Overall though, I think comparing 1970 to 2017 shows an odd change in what we call terrorism. Many of the incidents listed in 1970 were done by people who specifically seemed to want to make a point about their group. In 2017, many of the incidents seemed to involve someone who wanted to be famous, and picked their targets based on whoever drew their ire.  You can see this by the group names. In 2017 only one named group was responsible for a terrorist attack (the White Rabbit Militia one) whereas in 1970 there at least a dozen groups with names like “New World Liberation Front” or “Armed Revolutionary Independence Movement“.

Overall, this change does make it much harder to figure out what ideological group terrorists belong to, as a large number of them seem to be specifically eschewing group identification. Combine that with the pitfalls of crowd sourcing, and changing definitions, and I’d say this report is somewhat inconclusive.

Reporting the High Water Mark

Another day, another weird practice to add to my GPD Lexicon.

About two weeks ago, a friend sent me that “People over 65 share more fake news on Facebook” study to ask me what I thought. As I was reviewing some of the articles about it, I noticed that they kept saying the sample size was 3,500 participants. As the reporting went on however, the articles clarified that not all of those 3,500 people were Facebook users, and that about half the sample opted out. Given that the whole premise of the study was that the researchers had looked at Facebook sharing behavior by asking people for access to their accounts, it seemed like that initial sample size wasn’t reflective of those used to obtain the main finding. I got curious how much this impacted the overall number, so I decided to go looking.

After doing some follow up with the actual paper, it appears that 2,771 of those people had Facebook to begin with,  1,331 people actually enrolled in the study, and 1,191 were able to link their Facebook account to the software the researchers needed. So basically the sample size the study was actually done on is about a third of the initially reported value.

While this wasn’t necessarily deceptive, it did strike me as a bit odd. The 3,500 number is one of the least relevant numbers in that whole list. It’s useful to know that there might have been some selection bias going on with the folks who opted out, but that’s hard to see if you don’t report the final number.  Other than serving as a selection bias check though (which the authors did do), 63% of the participants had no link sharing data collected on them, and thus are irrelevant to the conclusions reported.  I assumed at first that reporters were getting this number from the authors, but it doesn’t seem like that’s the case.  The number 3,500 isn’t in the abstract. The press release uses the 1,300 number. From what I can tell, the 3,500 number is only mentioned by itself in the first data and methods section, before the results and “Facebook profile data” section clarify how the interesting part of the study was done. That’s where they clarify that 65% of the potential sample wasn’t eligible or opted out.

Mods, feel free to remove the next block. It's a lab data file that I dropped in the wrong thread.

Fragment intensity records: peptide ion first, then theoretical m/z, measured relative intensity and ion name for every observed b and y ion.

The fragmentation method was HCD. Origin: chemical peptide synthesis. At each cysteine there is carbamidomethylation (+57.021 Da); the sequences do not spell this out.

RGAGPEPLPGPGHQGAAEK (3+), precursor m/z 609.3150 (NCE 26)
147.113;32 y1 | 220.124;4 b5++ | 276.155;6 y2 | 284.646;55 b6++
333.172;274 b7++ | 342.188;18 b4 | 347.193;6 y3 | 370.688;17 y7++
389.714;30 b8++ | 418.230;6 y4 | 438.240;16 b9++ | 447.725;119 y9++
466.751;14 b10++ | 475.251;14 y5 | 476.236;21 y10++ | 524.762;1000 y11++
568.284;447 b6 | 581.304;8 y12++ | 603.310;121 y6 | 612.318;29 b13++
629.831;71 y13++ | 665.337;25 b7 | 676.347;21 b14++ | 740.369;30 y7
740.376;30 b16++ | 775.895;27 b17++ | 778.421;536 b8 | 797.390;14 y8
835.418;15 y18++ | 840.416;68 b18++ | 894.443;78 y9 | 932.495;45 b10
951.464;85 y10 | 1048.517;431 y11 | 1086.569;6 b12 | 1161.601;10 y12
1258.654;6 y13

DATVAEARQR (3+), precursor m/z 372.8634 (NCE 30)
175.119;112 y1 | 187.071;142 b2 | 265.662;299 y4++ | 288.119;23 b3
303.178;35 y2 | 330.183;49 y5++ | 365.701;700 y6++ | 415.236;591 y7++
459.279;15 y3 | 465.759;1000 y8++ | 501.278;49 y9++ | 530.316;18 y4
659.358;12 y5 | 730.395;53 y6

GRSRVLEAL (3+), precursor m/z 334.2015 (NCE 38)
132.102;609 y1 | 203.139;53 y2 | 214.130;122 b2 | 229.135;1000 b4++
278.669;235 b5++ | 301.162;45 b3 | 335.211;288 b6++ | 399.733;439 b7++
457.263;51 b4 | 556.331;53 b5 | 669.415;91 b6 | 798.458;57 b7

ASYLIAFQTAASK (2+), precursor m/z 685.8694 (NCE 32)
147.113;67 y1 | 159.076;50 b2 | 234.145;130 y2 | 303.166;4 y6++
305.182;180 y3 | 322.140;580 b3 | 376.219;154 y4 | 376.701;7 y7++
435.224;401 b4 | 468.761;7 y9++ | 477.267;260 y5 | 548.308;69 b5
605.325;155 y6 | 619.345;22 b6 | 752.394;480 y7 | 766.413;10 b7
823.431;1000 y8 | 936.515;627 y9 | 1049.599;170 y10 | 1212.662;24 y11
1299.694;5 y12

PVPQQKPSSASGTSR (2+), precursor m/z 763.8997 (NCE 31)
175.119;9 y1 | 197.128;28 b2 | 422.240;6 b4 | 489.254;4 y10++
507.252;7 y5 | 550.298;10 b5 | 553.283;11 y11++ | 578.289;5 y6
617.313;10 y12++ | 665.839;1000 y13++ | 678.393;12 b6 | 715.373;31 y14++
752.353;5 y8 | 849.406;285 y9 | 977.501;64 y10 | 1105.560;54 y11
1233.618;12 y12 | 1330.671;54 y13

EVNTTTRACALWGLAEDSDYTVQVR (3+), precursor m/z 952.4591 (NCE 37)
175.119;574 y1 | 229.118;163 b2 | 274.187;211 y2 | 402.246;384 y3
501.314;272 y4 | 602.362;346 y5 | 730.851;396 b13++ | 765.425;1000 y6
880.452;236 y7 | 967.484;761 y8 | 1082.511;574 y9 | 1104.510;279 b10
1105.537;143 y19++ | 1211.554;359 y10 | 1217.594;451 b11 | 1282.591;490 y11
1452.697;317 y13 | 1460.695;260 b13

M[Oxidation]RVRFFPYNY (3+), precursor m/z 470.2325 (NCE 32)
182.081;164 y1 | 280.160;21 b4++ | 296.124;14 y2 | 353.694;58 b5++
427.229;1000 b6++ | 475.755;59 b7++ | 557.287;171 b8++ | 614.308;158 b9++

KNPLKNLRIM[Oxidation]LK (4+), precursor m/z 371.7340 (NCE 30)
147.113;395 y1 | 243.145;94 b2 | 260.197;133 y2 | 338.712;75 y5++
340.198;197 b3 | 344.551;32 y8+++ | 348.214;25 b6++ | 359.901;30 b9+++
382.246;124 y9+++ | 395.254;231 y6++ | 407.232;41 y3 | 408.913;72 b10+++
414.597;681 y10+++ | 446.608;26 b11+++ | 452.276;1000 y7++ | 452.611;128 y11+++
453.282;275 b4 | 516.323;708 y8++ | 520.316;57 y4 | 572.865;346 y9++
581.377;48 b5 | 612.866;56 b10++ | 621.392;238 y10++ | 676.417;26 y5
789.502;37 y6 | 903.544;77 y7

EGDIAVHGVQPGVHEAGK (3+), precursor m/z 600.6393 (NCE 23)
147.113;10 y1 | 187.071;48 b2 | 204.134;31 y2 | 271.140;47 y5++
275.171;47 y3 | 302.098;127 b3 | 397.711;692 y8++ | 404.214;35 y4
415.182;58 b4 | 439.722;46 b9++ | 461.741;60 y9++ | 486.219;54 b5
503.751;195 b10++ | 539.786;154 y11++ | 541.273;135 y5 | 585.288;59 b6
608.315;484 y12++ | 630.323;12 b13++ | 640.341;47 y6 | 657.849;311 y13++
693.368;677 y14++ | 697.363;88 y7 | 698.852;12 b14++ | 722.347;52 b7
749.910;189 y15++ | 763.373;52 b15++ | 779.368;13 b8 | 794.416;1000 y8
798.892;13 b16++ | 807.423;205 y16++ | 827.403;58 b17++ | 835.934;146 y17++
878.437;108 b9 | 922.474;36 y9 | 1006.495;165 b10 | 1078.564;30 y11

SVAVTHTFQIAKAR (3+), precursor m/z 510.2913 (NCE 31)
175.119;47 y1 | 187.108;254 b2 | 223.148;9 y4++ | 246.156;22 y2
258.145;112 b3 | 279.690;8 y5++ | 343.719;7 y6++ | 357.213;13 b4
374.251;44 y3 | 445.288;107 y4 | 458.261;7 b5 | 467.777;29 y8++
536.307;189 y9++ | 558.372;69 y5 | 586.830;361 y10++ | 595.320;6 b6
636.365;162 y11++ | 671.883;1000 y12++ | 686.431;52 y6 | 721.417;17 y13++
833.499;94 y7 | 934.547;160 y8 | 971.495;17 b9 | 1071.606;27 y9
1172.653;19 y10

This was not a limited way of reporting things though, as even the New York Times went with the 3,500 number. Weirdly enough, the Guardian used the number 1,775, which I can’t find anywhere. Anyway, here’s my new definition:

Reporting the high water mark: A newspaper report about a study that uses the sample size of potential subjects the researchers started with, as opposed the sample size for the study they subsequently report on.

I originally went looking for this sample size because I always get curious how many 65+ plus people were included in this study. Interestingly, I couldn’t actually find the raw number in the paper. This strikes me as important because if older people are online in smaller numbers thank younger ones, the overall number of fake stories might be larger among younger people.

I should note that I don’t actually think the study is wrong. When I went looking in the supplementary table, I noted that the authors mentioned that the most commonly shared type of fake news article was actually fake crime articles. At least in my social circle, I have almost always seen those shared by older people rather than younger ones.

Still, I would feel better if the relevant sample size were reported first, rather than the biggest number the researchers looked at throughout the study.

What I’m Reading: January 2019

Well my best read of the month was the draft manuscript of my brother’s upcoming book Addiction Nation: What the Opioid Crisis Reveals About Us . This book came out of an article he wrote about his own opioid addiction, which I blogged about here. I’m super proud of him for this book, so expect more mentions of this as the publication date draws closer. He’s asked me if I’d do some blogging with him about some of the research around this topic, so if anyone had anything in particular they’d be interested on that topic please let me know.

A recent bout of Wikipedia reading led me to this really interesting visual about the Supreme Court.  My dad had mentioned recently the idea that there used to be a “Catholic seat” on the Supreme Court, before the more recent trend of Catholics dominating SCOTUS. Turns out there’s a visual that shows how right he was:

So basically for almost 60 years there was only one Catholic justice, and they seemed to be nominated to replace each other. Then in the late 80s that all changed, and by the late 2000s Catholics would dominate the court. As it stands today the breakdown is 5 Catholics, 3 Jews, and 1 Episcopalian.

I stumbled across an interesting paper a few weeks ago called “Metacognitive Failure as a Feature of Those Holding Radical Beliefs” that found that people who held “radical” beliefs were more likely to be overconfident/less aware of their errors in neutral areas as well. I haven’t read through the full study, but the idea that radical beliefs are due to generalized overconfidence as opposed to attachment to a specific idea is intriguing.

As someone who was raised with a good dose of 90s era environmentalism, I thought this Slate Star Codex post about “What Happened to 90s Environmentalism?” was fascinating. Turns out some of the stuff we were warned about was solved, some was overhyped and some….just stopped being talked about.